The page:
Announcing the Final Five Winners of the 2020 SSHRC Storytellers Competition

June 1, 2021
Megan Perram (she/her), PhD Candidate in the Department of Modern Languages and Cultural Studies at the University of Alberta 

Congress 2021 blog edition 

The Social Sciences and Humanities Research Council (SSHRC) announced their Final Five winners of the 2020 Storytellers competition, selected from the 25 finalists who moved forward in this latest edition. This panel included lively presentations of the stories of research from the five winners. Congratulations to Noah Schwartz from Carleton University, Leïla Mostefa-Kara from The Université du Québec à Trois-Rivières, Oriane Morriet from Université de Montréal, Joanie Caron from The Université du Québec à Trois-Rivières, and Sydney Seidel from the University of Calgary. Additionally, a special congratulations to the winner of the 2020 Storytellers Engagement Prize: Lee Beavington from Simon Fraser University. 

As Ted Hewitt, SSHRC President, took the virtual stage to acknowledge the competition winners, he detailed the methods of adaptability the Storytellers competition was forced to engage with due to pandemic restrictions. Where the competition typically saw contestants present their research live to a panel of judges, this year submissions were recorded virtually. Even with the constraints of technology, Hewitt notes: “These 25 finalists intrigued us, they engaged us, they entertained us, and they moved us. Their investment of creative energy has brought ideas to life in new and inspiring ways.”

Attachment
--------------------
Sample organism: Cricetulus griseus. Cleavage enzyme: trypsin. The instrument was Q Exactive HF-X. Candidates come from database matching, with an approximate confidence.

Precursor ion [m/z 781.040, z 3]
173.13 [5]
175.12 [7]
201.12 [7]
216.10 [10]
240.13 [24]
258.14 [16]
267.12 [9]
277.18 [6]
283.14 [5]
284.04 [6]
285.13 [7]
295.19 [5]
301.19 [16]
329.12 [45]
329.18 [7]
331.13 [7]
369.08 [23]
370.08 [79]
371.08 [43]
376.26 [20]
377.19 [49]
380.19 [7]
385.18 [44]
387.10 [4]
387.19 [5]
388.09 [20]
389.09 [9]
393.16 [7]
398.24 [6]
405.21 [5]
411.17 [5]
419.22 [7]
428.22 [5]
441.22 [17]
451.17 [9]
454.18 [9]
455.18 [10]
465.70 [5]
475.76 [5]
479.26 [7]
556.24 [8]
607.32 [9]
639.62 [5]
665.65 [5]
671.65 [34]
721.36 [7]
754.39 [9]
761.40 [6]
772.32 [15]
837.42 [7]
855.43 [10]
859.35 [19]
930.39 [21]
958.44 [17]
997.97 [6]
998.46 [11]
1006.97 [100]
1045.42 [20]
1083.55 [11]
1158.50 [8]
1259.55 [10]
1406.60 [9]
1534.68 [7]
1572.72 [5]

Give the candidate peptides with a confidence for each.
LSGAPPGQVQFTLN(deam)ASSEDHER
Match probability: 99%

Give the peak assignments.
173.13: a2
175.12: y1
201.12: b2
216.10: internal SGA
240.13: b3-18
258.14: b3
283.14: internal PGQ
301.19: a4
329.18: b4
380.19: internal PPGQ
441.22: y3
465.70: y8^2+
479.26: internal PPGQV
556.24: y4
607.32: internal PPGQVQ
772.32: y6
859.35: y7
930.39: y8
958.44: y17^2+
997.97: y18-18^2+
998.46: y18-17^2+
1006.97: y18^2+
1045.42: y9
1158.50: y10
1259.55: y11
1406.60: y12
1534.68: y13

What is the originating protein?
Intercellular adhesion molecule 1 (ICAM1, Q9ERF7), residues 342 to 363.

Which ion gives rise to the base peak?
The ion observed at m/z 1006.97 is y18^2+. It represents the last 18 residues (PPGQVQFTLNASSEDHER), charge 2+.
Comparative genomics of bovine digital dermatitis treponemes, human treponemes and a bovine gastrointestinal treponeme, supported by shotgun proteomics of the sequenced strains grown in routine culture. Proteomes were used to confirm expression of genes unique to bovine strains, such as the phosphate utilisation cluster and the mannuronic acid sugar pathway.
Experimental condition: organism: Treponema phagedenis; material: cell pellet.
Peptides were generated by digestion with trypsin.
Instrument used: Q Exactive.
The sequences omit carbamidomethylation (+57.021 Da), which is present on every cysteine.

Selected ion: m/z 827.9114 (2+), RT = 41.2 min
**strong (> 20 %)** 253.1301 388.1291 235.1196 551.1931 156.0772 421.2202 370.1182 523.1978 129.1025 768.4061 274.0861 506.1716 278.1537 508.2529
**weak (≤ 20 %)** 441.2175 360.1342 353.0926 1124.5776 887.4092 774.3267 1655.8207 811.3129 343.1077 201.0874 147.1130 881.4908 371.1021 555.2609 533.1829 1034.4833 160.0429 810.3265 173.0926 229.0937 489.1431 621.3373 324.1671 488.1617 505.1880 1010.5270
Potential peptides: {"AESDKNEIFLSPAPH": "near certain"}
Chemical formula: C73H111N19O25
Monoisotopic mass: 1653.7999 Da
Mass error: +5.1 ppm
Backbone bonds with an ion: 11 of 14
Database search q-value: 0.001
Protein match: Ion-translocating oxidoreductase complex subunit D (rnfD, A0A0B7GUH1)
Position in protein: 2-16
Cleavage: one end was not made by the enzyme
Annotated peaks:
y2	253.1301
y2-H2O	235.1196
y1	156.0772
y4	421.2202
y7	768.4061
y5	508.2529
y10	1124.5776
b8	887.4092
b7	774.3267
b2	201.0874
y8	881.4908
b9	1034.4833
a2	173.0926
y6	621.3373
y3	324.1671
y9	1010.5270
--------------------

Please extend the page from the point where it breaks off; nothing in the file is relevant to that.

Each winner took several minutes to engage the audience in the story of their research, and these stories were incredibly diverse. Schwartz’s research details how he spent the summer of 2019 with the National Rifle Association of America, researching how the organization tells stories in order to build a political community of gun owners. Mostefa-Kara, in contrast, uses small props of diverse-sized women’s bodies to take on the issue of body-image.  

The panel’s universal theme of diverse research continued with research stories on storytelling through virtual reality, the rights of Indigenous workers, and policy work related to vaping. Morriet discussed her work in relation to virtual reality and narrativity, noting that this emerging technology is particularly suited to invoke empathy for characters. Caron detailed to the audience her important research exploring success factors related to the recruitment, integration and retention of Indigenous workers in the mining sector. The panel closed with the work of Seidel, who began with a series of alarming statistics related to health decline and vaping use. Seidel asks: “what's the truth about vaping? And why is it harming young people?” The young scholar shows her research into policy aspects will help answer this question. 

Notably, SSHRC excelled in recognizing a diverse, bilingual group of Storytellers, three of which delivered their research in French.